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What now, America?

Ines Pohl
Ines Pohl
December 24, 2020

Donald Trump may be on his way out — but there will be no easy way back to political norms. It remains to be seen how the US will develop, writes Ines Pohl.

Donald Trump

The walls of the US system of checks and balances have withstood Donald Trump's attacks. He is leaving the White House on January 20, 2021 — and not even the Supreme Court justices he appointed can change that.

This transition of power comes as a relief. President-elect Joe Biden is a far more reliable leader who honors established forms of conduct and knows just how fragile democratic institutions can be.

But it's only this much we can predict; beyond that, little is certain. All those assuming Trumpism will vanish on January 20 are making a cardinal mistake. If you think Donald Trump's rise was some sort of coincidence, misfortune, or exception — you are mistaken. 

Trump was no coincidence

Donald Trump's corrupt, nationalist and racist policies are no accident. It was borne out of the two-party political system in the US, which is in dire need of reform. This should serve as a wakeup call for anyone who believes democracies can be kept afloat by clinging to outdated structures and privileges. The opposite is true. 

Ines Pohl
DW's Washington Bureau Chief Ines PohlImage: DW/P. Böll

Trump, like all successful populists, appealed to voters by pitting "us" against "them." His campaign promise to put "America first" was an implicitly racist pledge to push back any supposedly foreign, or "un-American" influences. While this may seem like a bizarre promise made in an immigrant country like the United States, it did appeal to those hoping to keep a white Americans in power. 

After all, as US demographics continue to change over the years, some white Americans will increasingly feel they are losing influence.

Backing the underdog

Trump's other narrative, cultivated  early on, was that he is sticking up for the oppressed and disadvantaged — and taking on the elites in Washington. Joe Biden, who has served in US politics for 50 years, is the very emobodiment of such an elite. That's why he will have little chance of breaking up this friend-foe dichotomy.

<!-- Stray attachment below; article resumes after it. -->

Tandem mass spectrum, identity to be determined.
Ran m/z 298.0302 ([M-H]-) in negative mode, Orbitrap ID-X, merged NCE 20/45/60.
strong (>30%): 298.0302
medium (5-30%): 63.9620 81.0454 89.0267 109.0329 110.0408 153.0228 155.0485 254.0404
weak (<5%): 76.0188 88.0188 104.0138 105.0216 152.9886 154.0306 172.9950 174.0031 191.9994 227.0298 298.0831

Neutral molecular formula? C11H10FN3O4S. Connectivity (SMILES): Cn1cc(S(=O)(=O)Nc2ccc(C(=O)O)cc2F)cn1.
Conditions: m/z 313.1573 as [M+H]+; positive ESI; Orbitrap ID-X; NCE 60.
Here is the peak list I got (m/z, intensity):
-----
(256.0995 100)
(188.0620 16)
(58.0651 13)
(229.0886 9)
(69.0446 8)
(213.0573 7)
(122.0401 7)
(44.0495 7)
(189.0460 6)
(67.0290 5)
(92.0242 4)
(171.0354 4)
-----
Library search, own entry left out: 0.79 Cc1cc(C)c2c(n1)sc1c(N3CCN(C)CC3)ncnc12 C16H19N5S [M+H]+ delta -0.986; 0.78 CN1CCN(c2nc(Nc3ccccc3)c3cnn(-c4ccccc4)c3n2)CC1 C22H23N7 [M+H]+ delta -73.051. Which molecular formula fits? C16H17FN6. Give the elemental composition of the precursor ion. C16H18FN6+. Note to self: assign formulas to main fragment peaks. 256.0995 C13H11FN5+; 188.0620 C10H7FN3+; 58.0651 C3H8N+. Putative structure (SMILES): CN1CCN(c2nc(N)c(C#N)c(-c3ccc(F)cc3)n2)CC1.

This leads us to Trump's third and final instrument — his most powerful and dangerous, no doubt. This is his continuous questioning of reality and facts, framing them as politicized, rather than objectively true. Trump refuses to accept that scientific findings are based on research. How, then, are we to reach people who have drifted off into their own world of lies and conspiracy theories? How is America, as a society — and one that has lost touch with reality — supposed to come together again?

Doomed to fail?

Joe Biden and his Cabinet face tremendous domestic challenges. If the Democrats fail to win Georgia's Senate election on January 5, Joe Biden's presidency is doomed to fail even before he is inaugurated on January 20. This is because Republicans will use their control of the Senate to boycott Biden's policy-making efforts.

If this comes about, we will see a Biden administration working hard to re-establish a sense of stability. Yet Biden's administration will govern a polarized country, struggling with severe economic problems that further deepen these divisions.

We will see the US consumed by domestic power struggles for years, even decades, gradually abandoning multilateral politics, especially in Europe. This trend will continue regardless of which party controls the White House. And this is a stark reality that Europe and Germany must acknowledge.

Ines Pohl
Ines Pohl Bureau head of DW's Washington Studio@inespohl